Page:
38

I want to upload a file on a remote server with Python. I'd like to check beforehand if the remote path is really existing, and if it isn't, to create it. In pseudocode:

if(remote_path not exist):
    create_path(remote_path)
upload_file(local_file, remote_path)

I was thinking about executing a command in Paramiko to create the path (e.g. mkdir -p remote_path). I came up with this:

# I didn't test this code

import paramiko, sys

ssh = paramiko.SSHClient()
ssh.connect(myhost, 22, myusername, mypassword)
ssh.exec_command('mkdir -p ' + remote_path)
ssh.close

transport = paramiko.Transport((myhost, 22))
transport.connect(username = myusername, password = mypassword)

sftp = paramiko.SFTPClient.from_transport(transport)
sftp.put(local_path, remote_path)
sftp.close()

transport.close()

But this solution doesn't sound good to me, because I close the connection and then reopen it again. Is there a better way to do it?

1

8 Answers 8

66

SFTP supports the usual FTP commands (chdir, mkdir, etc...), so use those:

sftp = paramiko.SFTPClient.from_transport(transport)
try:
    sftp.chdir(remote_path)  # Test if remote_path exists
except IOError:
    sftp.mkdir(remote_path)  # Create remote_path
    sftp.chdir(remote_path)
sftp.put(local_path, '.')    # At this point, you are in remote_path in either case
sftp.close()

To fully emulate mkdir -p, you can work through remote_path recursively:

import os.path

def mkdir_p(sftp, remote_directory):
    """Change to this directory, recursively making new folders if needed.
    Returns True if any folders were created."""
    if remote_directory == '/':
        # absolute path so change directory to root
        sftp.chdir('/')
        return
    if remote_directory == '':
        # top-level relative directory must exist
        return
    try:
        sftp.chdir(remote_directory) # sub-directory exists
    except IOError:
        dirname, basename = os.path.split(remote_directory.rstrip('/'))
        mkdir_p(sftp, dirname) # make parent directories
        sftp.mkdir(basename) # sub-directory missing, so created it
        sftp.chdir(basename)
        return True

sftp = paramiko.SFTPClient.from_transport(transport)
mkdir_p(sftp, remote_path) 
sftp.put(local_path, '.')    # At this point, you are in remote_path
sftp.close()

Of course, if remote_path also contains a remote file name, then it needs to be split off, the directory being passed to mkdir_p and the filename used instead of '.' in sftp.put.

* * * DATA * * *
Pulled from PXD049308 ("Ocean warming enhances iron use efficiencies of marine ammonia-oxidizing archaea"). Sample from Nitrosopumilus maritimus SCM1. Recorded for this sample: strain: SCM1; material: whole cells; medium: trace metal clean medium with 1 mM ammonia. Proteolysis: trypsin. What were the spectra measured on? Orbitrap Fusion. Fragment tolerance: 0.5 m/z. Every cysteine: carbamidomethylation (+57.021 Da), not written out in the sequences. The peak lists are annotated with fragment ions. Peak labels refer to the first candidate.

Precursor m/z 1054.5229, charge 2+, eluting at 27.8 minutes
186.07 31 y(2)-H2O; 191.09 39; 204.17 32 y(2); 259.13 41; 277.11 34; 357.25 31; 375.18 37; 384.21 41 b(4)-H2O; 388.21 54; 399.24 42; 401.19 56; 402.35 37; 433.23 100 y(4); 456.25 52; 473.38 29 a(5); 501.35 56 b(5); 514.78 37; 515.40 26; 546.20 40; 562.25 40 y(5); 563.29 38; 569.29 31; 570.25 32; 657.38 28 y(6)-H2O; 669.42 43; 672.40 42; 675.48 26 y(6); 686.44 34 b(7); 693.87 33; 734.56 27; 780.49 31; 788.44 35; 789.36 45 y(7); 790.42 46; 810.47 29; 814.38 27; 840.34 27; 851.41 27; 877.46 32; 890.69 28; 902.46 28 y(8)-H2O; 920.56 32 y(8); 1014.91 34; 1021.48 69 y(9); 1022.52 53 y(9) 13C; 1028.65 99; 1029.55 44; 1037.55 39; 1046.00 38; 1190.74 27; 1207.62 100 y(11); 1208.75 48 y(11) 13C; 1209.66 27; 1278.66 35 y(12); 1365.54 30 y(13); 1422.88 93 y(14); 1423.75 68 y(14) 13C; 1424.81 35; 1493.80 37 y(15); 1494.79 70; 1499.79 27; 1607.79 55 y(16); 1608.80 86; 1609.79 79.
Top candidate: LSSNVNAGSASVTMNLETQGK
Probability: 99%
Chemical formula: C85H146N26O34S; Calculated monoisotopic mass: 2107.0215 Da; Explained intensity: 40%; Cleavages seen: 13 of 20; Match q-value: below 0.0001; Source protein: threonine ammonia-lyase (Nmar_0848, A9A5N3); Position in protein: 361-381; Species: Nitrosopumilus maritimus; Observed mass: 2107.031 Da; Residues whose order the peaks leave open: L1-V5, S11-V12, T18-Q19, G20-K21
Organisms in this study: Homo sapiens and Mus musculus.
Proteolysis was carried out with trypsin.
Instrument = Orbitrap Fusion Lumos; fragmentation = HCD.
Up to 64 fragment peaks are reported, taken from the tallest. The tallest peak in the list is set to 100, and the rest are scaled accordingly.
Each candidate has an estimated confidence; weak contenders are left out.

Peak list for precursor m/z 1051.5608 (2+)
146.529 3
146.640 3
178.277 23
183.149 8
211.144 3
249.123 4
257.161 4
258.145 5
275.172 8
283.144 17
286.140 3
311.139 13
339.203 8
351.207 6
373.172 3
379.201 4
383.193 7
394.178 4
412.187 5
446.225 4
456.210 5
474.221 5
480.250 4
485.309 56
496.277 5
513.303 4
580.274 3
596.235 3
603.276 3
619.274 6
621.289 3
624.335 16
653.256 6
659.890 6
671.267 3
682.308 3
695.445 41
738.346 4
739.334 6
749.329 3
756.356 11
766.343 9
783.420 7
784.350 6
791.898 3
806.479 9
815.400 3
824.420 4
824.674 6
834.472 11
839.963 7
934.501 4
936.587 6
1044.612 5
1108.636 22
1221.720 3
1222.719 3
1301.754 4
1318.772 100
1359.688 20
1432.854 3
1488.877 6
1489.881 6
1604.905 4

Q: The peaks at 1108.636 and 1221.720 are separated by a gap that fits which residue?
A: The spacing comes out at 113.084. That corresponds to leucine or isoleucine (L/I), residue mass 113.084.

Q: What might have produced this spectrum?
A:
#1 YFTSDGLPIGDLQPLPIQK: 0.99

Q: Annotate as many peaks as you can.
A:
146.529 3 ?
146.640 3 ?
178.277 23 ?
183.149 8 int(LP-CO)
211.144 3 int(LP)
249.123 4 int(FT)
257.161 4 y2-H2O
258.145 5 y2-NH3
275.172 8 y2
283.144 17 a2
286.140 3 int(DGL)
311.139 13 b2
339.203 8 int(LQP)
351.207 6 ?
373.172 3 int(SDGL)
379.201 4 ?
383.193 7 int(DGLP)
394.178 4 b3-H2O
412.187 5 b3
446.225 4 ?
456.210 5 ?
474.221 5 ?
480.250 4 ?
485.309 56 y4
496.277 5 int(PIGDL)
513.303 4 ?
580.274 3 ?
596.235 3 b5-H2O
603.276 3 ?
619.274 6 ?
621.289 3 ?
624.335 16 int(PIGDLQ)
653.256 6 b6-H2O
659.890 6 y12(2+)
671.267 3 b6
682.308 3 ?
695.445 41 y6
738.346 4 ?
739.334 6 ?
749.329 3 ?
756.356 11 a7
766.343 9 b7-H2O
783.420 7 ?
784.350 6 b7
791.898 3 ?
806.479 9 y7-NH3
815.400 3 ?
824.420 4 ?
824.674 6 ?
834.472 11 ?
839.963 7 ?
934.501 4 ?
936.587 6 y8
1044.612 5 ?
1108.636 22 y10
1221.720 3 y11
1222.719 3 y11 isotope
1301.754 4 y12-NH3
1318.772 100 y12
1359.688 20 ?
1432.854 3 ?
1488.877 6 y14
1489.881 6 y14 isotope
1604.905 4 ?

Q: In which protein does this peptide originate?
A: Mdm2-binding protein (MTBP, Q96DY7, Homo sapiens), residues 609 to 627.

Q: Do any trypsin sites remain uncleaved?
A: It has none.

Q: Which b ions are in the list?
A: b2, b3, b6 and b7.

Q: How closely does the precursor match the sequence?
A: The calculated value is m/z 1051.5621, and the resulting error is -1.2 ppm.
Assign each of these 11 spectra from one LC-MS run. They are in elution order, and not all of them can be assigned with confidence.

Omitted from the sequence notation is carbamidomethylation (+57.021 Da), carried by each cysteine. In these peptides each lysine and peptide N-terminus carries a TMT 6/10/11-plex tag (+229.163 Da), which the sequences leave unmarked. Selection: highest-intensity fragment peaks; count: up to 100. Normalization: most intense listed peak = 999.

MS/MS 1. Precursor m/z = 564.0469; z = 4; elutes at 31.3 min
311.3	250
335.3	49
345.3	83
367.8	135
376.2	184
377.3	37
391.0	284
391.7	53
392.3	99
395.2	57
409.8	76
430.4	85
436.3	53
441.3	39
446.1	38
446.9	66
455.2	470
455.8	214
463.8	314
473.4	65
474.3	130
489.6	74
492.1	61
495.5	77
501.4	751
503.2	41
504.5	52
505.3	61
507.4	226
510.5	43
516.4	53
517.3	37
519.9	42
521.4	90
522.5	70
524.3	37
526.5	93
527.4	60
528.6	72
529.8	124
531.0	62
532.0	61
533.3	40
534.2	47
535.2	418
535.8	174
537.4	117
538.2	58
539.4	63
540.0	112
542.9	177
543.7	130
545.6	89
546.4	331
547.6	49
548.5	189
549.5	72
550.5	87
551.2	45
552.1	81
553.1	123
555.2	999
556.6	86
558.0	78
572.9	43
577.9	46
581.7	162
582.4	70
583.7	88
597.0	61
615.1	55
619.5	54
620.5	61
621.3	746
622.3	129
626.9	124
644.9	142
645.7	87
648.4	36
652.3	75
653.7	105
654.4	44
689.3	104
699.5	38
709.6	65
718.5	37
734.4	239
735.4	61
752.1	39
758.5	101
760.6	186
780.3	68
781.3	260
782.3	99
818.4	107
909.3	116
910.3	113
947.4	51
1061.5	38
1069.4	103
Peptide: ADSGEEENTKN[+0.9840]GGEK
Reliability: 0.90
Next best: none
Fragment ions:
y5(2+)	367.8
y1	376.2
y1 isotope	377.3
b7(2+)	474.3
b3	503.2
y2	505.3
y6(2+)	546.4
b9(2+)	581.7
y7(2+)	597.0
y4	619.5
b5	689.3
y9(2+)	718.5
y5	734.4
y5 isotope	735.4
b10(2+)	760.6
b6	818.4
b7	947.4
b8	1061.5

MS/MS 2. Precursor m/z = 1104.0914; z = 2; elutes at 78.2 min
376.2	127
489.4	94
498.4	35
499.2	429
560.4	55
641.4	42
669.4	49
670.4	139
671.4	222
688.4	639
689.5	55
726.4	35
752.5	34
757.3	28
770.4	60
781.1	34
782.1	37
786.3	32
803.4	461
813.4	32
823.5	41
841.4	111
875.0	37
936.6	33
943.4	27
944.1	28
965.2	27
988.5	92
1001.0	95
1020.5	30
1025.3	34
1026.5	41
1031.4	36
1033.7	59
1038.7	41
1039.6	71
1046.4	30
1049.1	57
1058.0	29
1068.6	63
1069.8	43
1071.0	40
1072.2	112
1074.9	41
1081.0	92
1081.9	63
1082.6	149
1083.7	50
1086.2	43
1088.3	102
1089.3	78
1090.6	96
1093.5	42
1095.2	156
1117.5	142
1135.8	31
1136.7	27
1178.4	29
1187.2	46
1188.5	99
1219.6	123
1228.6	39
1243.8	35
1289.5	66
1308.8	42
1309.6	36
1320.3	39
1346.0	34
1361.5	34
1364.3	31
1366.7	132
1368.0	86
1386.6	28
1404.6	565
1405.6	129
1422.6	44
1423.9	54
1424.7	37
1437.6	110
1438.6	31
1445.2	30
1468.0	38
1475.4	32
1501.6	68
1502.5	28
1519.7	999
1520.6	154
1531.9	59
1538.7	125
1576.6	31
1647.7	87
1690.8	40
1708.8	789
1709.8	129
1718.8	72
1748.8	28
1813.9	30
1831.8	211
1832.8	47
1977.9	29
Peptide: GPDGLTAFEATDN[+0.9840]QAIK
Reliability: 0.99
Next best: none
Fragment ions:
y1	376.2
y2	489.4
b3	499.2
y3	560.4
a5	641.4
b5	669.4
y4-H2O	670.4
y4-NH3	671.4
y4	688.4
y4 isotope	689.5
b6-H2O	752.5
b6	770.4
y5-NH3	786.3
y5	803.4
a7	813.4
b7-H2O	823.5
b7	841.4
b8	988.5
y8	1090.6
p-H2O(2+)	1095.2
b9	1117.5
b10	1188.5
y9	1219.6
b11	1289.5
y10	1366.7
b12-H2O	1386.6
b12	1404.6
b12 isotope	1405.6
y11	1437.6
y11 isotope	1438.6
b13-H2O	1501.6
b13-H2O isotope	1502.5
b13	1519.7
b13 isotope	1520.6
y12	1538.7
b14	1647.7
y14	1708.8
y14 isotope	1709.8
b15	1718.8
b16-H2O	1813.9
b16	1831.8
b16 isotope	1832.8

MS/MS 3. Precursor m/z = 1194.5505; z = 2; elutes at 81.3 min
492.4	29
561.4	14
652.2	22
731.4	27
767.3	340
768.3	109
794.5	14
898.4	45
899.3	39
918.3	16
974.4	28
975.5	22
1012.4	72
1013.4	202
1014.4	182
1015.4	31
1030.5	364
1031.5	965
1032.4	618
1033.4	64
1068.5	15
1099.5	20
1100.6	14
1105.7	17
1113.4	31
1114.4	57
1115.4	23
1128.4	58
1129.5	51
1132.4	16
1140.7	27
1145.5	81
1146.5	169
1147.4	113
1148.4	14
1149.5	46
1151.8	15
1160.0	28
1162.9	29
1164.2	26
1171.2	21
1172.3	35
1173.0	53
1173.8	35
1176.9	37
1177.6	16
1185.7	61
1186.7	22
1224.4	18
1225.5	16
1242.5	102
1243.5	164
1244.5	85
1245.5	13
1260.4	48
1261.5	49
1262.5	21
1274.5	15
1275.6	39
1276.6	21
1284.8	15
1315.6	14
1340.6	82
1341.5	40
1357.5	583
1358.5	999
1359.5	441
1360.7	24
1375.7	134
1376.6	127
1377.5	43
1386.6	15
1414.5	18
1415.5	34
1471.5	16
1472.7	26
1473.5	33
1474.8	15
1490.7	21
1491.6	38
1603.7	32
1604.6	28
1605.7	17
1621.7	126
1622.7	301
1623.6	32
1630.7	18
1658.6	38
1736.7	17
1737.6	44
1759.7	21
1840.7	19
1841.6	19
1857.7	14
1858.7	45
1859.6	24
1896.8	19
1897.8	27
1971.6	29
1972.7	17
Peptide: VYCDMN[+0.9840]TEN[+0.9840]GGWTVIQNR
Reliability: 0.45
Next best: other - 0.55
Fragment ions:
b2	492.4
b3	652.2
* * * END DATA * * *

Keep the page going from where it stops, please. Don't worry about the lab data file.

7
  • it doesn't handle non-existing parent directories (-p). Compare os.mkdir() vs. os.makedirs(). Split the path and make the recursive call to create parent directories if necessary
    – jfs
    Feb 11, 2013 at 20:09
  • in the function mkdir_p there's no handle to sftp Feb 12, 2013 at 9:16
  • I found another problem. When uploading the file, it starts from the home directory. For example, if I want to put a file in /var/www/temp/, it upload it to /home/user/var/www/temp/ . With this correction it works for me: if remote_directory == '/' or remote_directory == '': if remote_directory == '/': sftp_client.chdir('/') . Moreover, I found that using os.path.split is more pythonic, maybe :) remote_dirname, basename = os.path.split(remote_directory) mkdir_p(sftp_client, remote_dirname) Feb 12, 2013 at 9:30
  • 1
    good point. updated accordingly (not 100% sure about the more Pythonic statement though ;P)
    – isedev
    Feb 13, 2013 at 1:17
  • 2
    you should use posixpath instead of os.path for ftp paths. You could avoid visiting all path segments by moving the recursive call into the exception handler
    – jfs
    Feb 15, 2013 at 18:19
12

Something simpler and slightly more readable too

def mkdir_p(sftp, remote, is_dir=False):
    """
    emulates mkdir_p if required. 
    sftp - is a valid sftp object
    remote - remote path to create. 
    """
    dirs_ = []
    if is_dir:
        dir_ = remote
    else:
        dir_, basename = os.path.split(remote)
    while len(dir_) > 1:
        dirs_.append(dir_)
        dir_, _  = os.path.split(dir_)

    if len(dir_) == 1 and not dir_.startswith("/"): 
        dirs_.append(dir_) # For a remote path like y/x.txt 

    while len(dirs_):
        dir_ = dirs_.pop()
        try:
            sftp.stat(dir_)
        except:
            print "making ... dir",  dir_
            sftp.mkdir(dir_)
3
  • 1
    +1 for providing a non-recursive alternative. Notice that the "remote" input parameter here is a remote file path. If you want this function to have a remote directory path as input instead, replace "dir_, basename = os.path.split(remote)" with "dir_ = remote" . Jan 14, 2016 at 10:06
  • @AlanEvangelista Thanks for the comment. Updated the code that passes a flag is_dir. Please review and edit if required.
    – gabhijit
    Jan 15, 2016 at 4:52